People with chronic obstructive pulmonary disease (COPD) who used long-acting inhaled bronchodilators for the first time demonstrated a 50 percent heightened risk of cardiovascular disease (CVD) in the first 30 days after taking the medicine, according to a study published in JAMA Internal Medicine.
There was no increased risk, and even a slightly reduced risk, in individuals with prevalent use of either long-acting β2-agonists (LABAs) or long-acting muscarinic antagonists (LAMAs). While some patients may use short-acting inhalers to temporarily relieve shortness of breath, people with more severe symptoms may be prescribed long-acting inhalers to help keep their airways open.
“We have provided the first evidence to indicate that new use and duration since initiation of inhaled long-acting bronchodilators are associated with the therapy-related risk of CVD in patients with COPD,” wrote lead author Meng-Ting Wang, PhD, and colleagues.
The researchers studied more than 280,000 Taiwanese patients with COPD. The average age of the study population was 71.4 and 68.9 percent were men.
Over an average follow-up of two years, Wang and colleagues analyzed hospital visits for coronary artery disease, heart failure, ischemic stroke or arrhythmia and compared them to the duration since initiation of long-acting inhaler therapy. There were no significant differences for LABAs versus LAMAs.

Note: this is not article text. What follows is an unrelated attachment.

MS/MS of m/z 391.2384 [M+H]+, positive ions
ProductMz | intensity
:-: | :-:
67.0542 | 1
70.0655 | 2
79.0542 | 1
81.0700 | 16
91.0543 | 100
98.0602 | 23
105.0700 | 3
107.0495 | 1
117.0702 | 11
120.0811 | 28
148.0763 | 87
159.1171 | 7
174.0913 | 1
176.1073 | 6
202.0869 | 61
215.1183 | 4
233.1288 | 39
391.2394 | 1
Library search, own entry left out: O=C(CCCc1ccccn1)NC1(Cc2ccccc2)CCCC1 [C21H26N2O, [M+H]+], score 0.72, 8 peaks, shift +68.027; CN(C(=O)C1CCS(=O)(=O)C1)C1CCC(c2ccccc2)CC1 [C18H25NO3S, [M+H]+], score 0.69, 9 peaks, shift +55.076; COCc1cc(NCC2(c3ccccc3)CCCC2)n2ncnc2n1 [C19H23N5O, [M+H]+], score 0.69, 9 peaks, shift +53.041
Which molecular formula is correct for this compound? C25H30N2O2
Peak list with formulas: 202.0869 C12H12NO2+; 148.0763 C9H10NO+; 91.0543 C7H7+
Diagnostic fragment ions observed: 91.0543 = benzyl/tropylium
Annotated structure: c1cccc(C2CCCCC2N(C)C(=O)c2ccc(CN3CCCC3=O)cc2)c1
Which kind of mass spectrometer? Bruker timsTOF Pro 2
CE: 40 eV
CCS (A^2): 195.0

“Based on our findings, we suggest that the use of inhaled long-acting bronchodilators in COPD need to be carefully assessed, and a thorough cardiovascular physical examination, especially heart rate measurement and electrocardiograms, need to be performed when prescribing LABAs and LAMAs to patients,” Wang et al. wrote. “Health care professionals should be vigilant for any cardiovascular symptoms during the first 30 days of inhalation therapy. Given that CVD is highly prevalent among patients with COPD, clinicians should also pay attention to the management of CVD risk factors throughout the duration of LABA or LAMA therapy.”
The researchers noted bronchodilators for COPD patients have been shown to increase the inflammatory cytokine levels, which could lead to increased CVD risk. They said more work is needed to determine the subgroups of patients most vulnerable to this inflammatory response and subsequent CVD risk.
Wang and coauthors noted a worsening of COPD could have prompted the use of LABAs or LAMAs and eventually caused CVD, although they attempted to adjust for this confounder. In addition, some CVD risk factors—such as smoking and alcohol consumption—were unavailable and therefore couldn’t be accounted for in the analysis.
However, the researchers believe these limitations wouldn’t fully explain the observed short-term risk increase after the initiation of LABA or LAMA therapy.